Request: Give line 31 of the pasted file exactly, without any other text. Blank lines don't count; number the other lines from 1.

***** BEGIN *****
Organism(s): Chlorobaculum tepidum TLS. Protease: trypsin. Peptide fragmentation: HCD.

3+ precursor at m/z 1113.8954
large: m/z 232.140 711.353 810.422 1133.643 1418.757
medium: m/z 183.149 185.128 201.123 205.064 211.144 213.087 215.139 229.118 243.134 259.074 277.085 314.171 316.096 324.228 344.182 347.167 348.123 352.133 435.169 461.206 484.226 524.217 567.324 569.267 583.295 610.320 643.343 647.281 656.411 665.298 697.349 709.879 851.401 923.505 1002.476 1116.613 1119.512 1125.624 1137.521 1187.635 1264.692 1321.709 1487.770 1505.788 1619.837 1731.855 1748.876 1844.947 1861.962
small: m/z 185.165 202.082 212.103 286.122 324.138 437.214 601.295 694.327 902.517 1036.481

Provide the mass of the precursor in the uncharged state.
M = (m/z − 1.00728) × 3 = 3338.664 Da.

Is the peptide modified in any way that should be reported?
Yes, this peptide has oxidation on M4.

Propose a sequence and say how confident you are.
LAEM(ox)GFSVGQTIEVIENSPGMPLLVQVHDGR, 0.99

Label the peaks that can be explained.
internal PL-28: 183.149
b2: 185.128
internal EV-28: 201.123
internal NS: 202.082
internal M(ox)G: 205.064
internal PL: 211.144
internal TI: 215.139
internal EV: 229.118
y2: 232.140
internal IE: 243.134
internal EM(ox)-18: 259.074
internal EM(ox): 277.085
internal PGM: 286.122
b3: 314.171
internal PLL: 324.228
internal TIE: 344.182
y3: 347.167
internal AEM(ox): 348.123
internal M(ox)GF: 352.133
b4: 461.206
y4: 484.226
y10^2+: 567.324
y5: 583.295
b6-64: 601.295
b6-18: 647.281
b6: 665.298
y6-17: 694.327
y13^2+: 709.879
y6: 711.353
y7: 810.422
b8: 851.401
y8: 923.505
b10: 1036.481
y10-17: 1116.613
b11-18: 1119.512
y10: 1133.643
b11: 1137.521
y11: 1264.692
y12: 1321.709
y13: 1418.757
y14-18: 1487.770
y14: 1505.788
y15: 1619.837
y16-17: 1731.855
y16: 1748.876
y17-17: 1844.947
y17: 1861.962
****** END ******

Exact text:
internal M(ox)GF: 352.133